My PGCE Course started in early September, though Secondary and Primary School teachers start earlier, in the middle of August. The first three weeks of my course were intense. They involved induction, lectures, meeting new people, signing up with the university, and sorting out funding. The first week had us in for 5 days, from 9 am-4 pm. Over the weeks, this goes down to 4 days, then 3 days, and finally 2 days. As you can tell, learning to teach is a commitment. It is long hours, and it is a step up from undergraduate studies.
My advice to you to help with this is to manage your time as best you can. You need to complete a lot of work during those first few weeks. Make sure you are taking breaks in studying, for food and sleep. Use the university facilities to their full extent, as the library is a good place to do your work. Your home may also be good, but limit distractions. My rule was from 8 am-8 pm I work on university projects, before taking an hour to relax, before I went to sleep.
Learning to Teach on Placement
Placement is where a lot of teacher training takes place. You get a mentor on placement and a mentor on campus. Your campus mentor assesses your progress and regularly comes into your placement to watch you teach. I had six observed sessions with my university, though this may differ for others. For all my lessons, I produce a lesson plan, and for observed lessons, I complete a rationale.
A rationale is essentially a document you use to justify why you are planning your lesson this way. You justify your teaching by using 20 professional standards created by the Education and Training Foundation. There are two columns, one where you discuss why you are doing something and how it relates to a standard, and the second about how it worked or didn’t work. You must fill in each box for each of the 20 standards at least once. You also add the rationale to your portfolio, along with 30 hours worth of lesson plans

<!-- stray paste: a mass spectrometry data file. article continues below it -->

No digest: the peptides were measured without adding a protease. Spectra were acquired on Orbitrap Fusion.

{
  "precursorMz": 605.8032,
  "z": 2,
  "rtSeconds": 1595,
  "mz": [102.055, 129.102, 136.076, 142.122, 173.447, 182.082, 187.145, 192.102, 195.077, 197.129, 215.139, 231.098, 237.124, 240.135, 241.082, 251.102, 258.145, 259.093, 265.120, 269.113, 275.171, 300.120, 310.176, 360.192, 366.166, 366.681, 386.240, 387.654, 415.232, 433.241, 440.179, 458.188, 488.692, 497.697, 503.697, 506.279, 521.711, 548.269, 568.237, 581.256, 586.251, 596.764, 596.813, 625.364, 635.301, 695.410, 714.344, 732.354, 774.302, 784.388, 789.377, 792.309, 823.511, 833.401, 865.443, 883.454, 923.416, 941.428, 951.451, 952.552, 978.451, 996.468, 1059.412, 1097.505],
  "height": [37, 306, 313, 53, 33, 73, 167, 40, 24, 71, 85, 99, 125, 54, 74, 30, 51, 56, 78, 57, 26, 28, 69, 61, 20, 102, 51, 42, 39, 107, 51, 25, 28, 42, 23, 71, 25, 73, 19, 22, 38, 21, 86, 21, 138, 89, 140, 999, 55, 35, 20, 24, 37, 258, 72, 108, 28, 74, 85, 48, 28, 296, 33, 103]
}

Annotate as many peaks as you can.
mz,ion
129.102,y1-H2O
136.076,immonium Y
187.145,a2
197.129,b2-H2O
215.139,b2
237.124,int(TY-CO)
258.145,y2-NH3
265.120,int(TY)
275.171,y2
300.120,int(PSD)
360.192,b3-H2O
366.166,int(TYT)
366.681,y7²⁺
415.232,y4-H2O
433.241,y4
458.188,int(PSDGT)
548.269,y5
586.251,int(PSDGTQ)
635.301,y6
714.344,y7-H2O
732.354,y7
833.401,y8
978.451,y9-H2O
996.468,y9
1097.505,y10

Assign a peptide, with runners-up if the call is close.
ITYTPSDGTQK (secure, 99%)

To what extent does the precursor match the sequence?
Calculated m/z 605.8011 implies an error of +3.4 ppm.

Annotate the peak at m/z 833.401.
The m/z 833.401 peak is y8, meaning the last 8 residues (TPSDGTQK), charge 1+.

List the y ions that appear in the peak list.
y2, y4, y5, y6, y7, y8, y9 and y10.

What Placement is like
It differs from person to person. My personal experience was unique. I did not have a placement for the beginning of November. Instead, I had an enhancement placement for two weeks. I did this in a Specialist college for adult SEND learners who could not function in mainstream Further Education. My second placement was teaching History in a college near my home. My mentor had been there for some years, and was very helpful.
I initially taught level 3 history exclusively with him. This was three hours a week of teaching. To graduate the course, you must have 100 hours of teaching your specific subject. If you teach English or Maths, you must teach 130 hours of your subject, plus a separate one if you wish to specialise in more than one subject. I would not be able to complete my course with only 3 hours a week. Plus, I had to move groups, due to my teaching being on a Monday.
In February and March, I got more hours to teach. I was given the Level 2 History cohort and the Level 2 Social Policy Cohort. This bumped my teaching up to 11 hours a week. If you need more hours, be persistent. Persistence pays off. I also had the opportunity to attend staff meetings and took part in grading papers. This is a good place to gain experience, and I would take up offers to do this if I were you.
Learning to Teach in a Nutshell
Learning to Teach is a long, tiring, time-intensive thing. Gaining any PGCE is one of the hardest things you will ever do. But it is the most rewarding thing that you will ever do. By learning to teach, and gaining a qualification in teaching, you are opening yourself up to do more than just go in classrooms. It is a means of gaining new job opportunities in different fields. A PGCE FET is for Further Education and Training. Training in lots of fields, and being a trusted mentor with a background and wealth of knowledge in a particular field, as well as education. Doing a PGCE and learning to teach is a good career move, despite the current situations with the education sector.